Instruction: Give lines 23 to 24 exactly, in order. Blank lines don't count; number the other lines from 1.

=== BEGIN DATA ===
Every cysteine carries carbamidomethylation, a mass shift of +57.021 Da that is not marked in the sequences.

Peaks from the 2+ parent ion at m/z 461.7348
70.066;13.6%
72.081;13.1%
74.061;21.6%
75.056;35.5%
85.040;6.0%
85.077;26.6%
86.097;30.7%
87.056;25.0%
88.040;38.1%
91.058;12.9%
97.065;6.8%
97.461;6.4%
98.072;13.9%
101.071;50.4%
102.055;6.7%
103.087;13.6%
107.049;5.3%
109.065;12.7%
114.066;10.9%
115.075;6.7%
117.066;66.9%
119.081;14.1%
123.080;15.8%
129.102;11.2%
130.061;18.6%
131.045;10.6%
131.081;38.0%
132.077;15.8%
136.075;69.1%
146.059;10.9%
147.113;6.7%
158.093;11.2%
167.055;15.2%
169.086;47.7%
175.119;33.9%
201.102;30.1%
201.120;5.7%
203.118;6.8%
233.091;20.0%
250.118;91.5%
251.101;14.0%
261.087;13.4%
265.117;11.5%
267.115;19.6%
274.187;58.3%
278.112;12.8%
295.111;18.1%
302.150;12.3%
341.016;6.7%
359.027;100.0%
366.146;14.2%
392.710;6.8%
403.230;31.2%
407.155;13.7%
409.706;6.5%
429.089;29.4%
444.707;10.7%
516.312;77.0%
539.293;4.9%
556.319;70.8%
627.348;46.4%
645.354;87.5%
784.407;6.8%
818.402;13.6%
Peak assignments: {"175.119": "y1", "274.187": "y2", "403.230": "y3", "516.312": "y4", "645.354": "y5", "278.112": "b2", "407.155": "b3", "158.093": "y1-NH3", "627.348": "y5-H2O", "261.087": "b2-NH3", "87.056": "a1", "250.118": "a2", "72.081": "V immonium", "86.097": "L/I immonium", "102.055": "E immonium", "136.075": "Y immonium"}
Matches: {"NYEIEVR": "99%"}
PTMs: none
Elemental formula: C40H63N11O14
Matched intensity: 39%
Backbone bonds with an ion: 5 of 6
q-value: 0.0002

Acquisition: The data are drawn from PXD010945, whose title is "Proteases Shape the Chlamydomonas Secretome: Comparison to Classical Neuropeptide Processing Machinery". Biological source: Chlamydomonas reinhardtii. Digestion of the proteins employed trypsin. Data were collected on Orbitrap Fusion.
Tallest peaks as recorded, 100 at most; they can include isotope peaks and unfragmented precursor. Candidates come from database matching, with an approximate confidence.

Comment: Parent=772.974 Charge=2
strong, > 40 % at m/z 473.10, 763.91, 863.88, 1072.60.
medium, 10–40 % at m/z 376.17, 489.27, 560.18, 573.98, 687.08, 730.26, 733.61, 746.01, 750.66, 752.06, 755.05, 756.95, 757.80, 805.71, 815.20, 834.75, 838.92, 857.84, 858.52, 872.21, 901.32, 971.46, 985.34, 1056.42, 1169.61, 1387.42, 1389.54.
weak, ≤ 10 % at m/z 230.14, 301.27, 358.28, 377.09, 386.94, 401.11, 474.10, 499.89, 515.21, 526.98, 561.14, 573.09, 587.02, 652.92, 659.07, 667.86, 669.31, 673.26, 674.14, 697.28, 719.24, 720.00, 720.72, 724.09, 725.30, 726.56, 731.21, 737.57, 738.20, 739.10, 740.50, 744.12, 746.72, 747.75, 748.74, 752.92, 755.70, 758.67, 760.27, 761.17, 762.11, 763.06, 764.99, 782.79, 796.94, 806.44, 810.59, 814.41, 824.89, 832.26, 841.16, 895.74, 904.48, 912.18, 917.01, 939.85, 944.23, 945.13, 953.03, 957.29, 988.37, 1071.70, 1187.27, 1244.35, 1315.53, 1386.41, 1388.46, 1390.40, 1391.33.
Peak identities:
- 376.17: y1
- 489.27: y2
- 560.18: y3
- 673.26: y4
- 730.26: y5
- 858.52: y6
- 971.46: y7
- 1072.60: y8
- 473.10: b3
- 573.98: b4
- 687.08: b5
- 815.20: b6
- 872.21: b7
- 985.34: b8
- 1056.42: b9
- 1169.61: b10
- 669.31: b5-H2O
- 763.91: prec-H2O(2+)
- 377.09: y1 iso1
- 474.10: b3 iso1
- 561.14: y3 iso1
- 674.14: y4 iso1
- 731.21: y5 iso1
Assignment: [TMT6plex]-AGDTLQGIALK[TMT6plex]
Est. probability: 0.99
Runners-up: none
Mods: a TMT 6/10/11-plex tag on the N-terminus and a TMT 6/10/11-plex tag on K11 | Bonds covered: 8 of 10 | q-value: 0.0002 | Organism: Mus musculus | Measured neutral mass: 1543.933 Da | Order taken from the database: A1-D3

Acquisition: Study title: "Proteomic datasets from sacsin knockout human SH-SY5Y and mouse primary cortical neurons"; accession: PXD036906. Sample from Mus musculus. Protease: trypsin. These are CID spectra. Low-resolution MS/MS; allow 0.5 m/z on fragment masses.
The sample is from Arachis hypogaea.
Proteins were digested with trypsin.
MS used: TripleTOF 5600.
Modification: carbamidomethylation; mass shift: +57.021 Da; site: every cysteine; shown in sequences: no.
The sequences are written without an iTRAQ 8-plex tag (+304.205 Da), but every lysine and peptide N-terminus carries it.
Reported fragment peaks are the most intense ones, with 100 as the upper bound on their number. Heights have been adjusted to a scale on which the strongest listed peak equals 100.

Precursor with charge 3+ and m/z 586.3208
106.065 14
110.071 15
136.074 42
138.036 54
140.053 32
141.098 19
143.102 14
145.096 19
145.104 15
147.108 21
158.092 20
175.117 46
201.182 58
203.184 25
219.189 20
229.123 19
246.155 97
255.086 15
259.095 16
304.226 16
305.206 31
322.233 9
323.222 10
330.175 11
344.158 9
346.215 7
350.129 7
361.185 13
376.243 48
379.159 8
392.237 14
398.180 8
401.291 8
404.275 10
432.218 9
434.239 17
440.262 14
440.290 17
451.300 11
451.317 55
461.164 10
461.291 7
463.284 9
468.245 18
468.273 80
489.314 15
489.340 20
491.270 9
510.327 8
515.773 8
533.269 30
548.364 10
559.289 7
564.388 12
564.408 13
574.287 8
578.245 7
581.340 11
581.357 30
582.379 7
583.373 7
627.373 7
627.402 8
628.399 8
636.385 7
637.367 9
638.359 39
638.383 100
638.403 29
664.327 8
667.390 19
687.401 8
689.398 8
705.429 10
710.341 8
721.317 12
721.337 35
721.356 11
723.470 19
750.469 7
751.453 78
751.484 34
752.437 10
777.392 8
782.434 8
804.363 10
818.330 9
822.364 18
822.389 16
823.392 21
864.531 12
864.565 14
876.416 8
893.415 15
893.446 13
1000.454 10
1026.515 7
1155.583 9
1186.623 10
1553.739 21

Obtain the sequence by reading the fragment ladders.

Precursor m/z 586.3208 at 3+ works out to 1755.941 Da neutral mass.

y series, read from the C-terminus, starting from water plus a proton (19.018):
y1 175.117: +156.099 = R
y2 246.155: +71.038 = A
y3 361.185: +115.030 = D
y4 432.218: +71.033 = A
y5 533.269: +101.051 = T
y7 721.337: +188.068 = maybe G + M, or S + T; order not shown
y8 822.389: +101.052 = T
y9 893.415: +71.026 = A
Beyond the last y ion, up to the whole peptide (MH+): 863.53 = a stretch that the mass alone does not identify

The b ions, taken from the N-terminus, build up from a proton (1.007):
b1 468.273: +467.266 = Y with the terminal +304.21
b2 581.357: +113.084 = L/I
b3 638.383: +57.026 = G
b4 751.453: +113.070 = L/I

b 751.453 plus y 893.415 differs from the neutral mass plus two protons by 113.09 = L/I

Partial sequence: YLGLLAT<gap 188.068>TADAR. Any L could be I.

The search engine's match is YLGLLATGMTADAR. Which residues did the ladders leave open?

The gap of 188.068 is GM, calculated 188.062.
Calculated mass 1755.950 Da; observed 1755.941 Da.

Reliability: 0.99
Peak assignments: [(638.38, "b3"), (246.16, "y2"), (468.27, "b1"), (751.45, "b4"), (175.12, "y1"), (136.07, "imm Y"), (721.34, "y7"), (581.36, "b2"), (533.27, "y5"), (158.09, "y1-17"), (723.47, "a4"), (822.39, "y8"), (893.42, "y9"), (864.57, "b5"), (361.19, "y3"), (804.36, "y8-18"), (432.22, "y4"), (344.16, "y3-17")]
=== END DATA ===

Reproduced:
117.066;66.9%
119.081;14.1%